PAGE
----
Port of Seattle to Redevelop Container Terminal for Cruise Uses
The Northwest Seaport Alliance of Seattle and Tacoma has authorized the construction of a cruise terminal at the Port of Seattle's Terminal 46. The agreement is part of a broader realignment of terminal infrastructure that will allow Seattle and Tacoma to boost container volumes and attract new business.
Seattle is already the busiest cruise port on the U.S. West Coast, and in 2017 it broke the million-passenger mark. It expects growth to continue, and to make room, the port is seeking a private partner to redevelop Terminal 46 for cruise ships.
Image courtesy Port of Seattle
T-46 is currently a container facility operated by Total Terminals International (TTI). Under the terms of the plan, the current Terminal 46 lease with TTI will terminate early, allowing its containerized cargo to be shifted to Seattle's Terminal 18. This will give the Port of Seattle enough room for a cruise berth on a 30-acre portion of T-46.
The T-46 site is just south of downtown Seattle, and it has about 3,100 feet of berthing, 50 feet of depth and about 86 acres of space. The northern portion of the berth will be available for cruise uses, including the construction of a 5,000-plus passenger terminal. The south end will be used for breakbulk cargo.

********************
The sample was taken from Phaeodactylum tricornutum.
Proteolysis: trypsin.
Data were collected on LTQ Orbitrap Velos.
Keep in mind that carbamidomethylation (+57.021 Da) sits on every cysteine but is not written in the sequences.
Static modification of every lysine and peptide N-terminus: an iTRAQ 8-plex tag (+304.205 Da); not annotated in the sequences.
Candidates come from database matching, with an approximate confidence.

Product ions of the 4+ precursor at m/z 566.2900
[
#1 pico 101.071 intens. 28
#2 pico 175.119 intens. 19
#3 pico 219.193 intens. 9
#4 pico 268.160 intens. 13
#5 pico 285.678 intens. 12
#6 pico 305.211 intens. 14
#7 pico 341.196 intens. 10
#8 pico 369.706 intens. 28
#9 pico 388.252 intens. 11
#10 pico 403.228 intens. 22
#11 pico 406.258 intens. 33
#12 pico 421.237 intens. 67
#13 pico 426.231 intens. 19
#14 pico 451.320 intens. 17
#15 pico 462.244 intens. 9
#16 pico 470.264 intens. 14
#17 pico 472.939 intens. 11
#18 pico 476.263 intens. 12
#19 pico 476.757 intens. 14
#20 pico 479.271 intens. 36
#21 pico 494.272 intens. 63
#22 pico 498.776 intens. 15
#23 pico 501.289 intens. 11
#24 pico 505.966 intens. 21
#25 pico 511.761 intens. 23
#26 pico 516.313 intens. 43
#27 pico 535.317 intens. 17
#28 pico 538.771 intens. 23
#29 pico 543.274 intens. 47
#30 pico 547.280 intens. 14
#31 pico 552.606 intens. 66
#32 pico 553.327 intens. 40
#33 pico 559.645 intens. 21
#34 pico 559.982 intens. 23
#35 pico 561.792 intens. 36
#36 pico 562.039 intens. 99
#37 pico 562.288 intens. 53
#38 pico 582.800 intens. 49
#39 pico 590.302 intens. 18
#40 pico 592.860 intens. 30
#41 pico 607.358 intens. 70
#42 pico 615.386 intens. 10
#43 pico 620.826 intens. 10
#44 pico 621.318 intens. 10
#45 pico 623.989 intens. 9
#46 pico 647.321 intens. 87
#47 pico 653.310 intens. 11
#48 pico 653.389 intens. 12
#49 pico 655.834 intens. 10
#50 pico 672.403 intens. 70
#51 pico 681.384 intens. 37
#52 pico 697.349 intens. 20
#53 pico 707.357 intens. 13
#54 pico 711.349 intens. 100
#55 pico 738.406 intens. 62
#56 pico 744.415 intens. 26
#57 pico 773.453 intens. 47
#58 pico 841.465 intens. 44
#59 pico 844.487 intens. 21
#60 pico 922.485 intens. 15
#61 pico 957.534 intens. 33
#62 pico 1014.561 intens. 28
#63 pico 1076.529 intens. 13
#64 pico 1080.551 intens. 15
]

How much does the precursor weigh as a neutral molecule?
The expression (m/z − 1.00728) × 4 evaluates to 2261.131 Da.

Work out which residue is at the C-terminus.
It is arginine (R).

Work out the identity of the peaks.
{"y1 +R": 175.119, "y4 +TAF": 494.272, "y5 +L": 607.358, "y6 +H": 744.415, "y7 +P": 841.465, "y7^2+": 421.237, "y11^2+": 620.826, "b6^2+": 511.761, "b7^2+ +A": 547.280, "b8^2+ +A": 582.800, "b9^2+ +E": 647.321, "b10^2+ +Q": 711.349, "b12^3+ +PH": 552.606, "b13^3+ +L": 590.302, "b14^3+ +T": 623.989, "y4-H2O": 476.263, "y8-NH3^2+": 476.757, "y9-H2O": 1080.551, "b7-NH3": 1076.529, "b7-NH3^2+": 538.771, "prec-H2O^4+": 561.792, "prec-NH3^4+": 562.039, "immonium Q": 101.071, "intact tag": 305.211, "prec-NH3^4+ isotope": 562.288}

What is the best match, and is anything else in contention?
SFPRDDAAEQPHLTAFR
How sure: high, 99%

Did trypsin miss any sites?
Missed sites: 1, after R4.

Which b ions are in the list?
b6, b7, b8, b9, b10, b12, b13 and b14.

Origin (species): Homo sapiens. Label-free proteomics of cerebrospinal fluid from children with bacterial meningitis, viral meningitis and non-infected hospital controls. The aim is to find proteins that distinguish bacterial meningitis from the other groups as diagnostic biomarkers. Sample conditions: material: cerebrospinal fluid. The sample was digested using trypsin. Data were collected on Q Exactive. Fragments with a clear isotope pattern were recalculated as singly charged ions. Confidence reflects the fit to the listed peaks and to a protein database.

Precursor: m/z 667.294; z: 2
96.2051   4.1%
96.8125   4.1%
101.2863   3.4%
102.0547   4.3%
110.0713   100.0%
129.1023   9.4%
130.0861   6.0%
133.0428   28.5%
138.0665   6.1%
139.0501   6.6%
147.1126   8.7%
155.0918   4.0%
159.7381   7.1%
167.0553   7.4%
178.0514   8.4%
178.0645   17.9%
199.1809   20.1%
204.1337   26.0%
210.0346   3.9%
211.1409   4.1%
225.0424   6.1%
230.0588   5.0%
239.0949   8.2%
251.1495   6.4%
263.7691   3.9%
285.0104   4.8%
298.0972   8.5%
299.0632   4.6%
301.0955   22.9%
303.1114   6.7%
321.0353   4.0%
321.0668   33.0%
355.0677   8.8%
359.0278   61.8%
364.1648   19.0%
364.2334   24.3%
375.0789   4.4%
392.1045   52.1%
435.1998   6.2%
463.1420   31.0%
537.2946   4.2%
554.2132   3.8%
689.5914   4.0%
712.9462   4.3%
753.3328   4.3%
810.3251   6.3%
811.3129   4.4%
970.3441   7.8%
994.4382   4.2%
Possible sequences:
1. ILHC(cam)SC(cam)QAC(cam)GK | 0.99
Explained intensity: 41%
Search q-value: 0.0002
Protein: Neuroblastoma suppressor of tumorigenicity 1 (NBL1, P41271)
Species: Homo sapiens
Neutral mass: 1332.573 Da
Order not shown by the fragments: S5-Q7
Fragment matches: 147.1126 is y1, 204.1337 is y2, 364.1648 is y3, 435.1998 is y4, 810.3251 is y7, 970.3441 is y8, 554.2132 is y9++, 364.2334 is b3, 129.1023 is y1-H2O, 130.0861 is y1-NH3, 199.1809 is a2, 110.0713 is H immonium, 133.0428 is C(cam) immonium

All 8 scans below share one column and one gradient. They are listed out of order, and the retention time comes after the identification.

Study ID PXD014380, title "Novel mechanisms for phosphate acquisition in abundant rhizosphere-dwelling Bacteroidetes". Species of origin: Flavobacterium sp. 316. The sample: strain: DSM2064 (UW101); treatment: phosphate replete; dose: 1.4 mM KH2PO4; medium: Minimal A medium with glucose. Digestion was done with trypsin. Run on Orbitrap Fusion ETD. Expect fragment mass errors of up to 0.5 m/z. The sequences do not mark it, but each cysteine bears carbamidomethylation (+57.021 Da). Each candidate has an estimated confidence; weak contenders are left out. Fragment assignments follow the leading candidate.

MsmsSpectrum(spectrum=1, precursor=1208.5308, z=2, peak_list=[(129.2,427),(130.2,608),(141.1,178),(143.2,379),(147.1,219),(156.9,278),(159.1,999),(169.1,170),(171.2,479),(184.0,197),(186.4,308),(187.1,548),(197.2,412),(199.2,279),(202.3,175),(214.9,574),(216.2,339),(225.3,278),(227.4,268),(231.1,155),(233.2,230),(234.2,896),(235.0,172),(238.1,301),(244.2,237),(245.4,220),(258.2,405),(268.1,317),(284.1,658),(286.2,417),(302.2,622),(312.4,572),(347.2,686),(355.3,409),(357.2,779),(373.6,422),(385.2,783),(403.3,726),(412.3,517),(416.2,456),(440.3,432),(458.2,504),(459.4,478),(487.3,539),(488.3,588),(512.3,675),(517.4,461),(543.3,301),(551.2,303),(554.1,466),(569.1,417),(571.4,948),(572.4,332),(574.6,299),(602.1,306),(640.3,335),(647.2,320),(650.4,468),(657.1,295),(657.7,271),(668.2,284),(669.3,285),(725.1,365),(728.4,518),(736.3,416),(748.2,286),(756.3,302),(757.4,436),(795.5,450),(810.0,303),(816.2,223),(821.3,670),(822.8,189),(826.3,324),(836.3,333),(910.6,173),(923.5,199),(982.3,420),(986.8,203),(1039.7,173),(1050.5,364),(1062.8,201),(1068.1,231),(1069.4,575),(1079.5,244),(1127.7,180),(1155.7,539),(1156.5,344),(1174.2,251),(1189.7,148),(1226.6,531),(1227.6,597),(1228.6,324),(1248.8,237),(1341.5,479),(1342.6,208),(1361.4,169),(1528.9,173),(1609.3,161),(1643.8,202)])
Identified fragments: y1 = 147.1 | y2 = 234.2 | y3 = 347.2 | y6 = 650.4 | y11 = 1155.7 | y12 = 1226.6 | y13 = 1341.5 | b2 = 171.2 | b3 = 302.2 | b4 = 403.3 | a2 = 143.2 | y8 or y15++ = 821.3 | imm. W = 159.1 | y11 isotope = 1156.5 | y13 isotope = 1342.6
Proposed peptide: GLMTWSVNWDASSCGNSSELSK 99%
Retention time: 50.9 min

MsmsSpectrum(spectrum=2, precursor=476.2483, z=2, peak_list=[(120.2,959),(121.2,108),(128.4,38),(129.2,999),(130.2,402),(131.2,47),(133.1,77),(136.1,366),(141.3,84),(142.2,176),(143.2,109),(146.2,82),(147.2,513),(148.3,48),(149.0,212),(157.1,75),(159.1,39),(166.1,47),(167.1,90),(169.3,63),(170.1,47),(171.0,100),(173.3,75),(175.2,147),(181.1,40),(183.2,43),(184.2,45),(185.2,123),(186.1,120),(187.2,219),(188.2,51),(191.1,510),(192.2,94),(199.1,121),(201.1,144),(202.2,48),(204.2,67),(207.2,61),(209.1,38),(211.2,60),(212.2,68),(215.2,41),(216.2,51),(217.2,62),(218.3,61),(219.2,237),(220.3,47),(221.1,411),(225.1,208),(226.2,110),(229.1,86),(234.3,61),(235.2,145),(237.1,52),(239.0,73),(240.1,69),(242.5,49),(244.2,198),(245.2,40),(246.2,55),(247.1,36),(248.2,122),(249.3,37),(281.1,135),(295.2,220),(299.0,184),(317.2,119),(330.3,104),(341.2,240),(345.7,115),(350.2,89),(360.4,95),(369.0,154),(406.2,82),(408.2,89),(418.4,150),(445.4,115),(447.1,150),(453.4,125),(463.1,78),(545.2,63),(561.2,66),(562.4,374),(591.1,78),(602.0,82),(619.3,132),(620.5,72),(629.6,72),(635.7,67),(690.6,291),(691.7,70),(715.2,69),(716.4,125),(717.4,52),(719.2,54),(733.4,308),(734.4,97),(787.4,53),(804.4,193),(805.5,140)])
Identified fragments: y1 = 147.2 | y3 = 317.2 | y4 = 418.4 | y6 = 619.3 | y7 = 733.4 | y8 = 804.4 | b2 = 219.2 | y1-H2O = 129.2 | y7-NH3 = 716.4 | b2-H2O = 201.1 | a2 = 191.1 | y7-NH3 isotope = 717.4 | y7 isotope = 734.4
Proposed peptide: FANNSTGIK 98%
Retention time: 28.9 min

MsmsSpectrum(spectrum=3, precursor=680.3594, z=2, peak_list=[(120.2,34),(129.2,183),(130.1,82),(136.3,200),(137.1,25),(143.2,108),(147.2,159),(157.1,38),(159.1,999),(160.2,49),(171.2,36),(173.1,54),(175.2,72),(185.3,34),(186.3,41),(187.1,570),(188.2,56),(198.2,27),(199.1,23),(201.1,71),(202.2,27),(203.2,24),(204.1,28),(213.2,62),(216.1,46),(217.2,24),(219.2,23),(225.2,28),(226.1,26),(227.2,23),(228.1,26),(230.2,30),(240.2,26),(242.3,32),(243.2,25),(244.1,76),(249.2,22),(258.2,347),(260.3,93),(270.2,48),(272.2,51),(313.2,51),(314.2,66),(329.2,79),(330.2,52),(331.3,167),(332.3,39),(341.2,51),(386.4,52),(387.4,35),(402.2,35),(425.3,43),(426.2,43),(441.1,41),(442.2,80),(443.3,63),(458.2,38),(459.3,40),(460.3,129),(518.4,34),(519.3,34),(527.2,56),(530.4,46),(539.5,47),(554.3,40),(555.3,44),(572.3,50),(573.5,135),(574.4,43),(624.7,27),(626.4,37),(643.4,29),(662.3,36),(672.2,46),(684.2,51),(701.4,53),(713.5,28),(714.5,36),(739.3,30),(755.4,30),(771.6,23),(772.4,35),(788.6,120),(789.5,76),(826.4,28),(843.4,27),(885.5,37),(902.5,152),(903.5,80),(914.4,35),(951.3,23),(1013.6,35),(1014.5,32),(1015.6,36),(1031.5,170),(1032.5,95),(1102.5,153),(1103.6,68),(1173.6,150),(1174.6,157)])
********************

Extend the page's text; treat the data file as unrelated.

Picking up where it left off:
Port of Seattle expects to compile a shortlist of the most promising private-sector partners for the new cruise facility by May, and it hopes to complete the selection process by the fall.
Upgraded container facilities
Total Terminals will be giving up its lease at Terminal 46 to make way for the cruise berth, but it will gain new space at Terminal 18 and at the new Terminal 5. Both facilities will be operated by a joint venture between TTI's parent company, Terminal Investment Limited (TIL), and competitor SSA Terminals.
At the same meeting that it approved the cruise terminal site, NWSA's board also agreed to $315 million in funding for the redevelopment of Terminal 5, bringing the total public investment in the site to $340 million. The new Terminal 5 will be able to handle ultra-large container vessels, and the NWSA sees this capability as an important part of the region's future. The alliance predicts that the Terminal 5 investment will result in 6,600 new direct jobs and more than $2 billion in business activity.
“The modernization of Terminal 5 represents a transformative investment in our region to support our state’s economy,” said Stephanie Bowman, Port of Seattle commission president and co-chair of the NWSA. “These actions will ensure robust and competitive marine cargo and maritime industrial activities in our harbor for the next 30 years, sustaining and creating family-wage jobs and economic opportunity for the region.”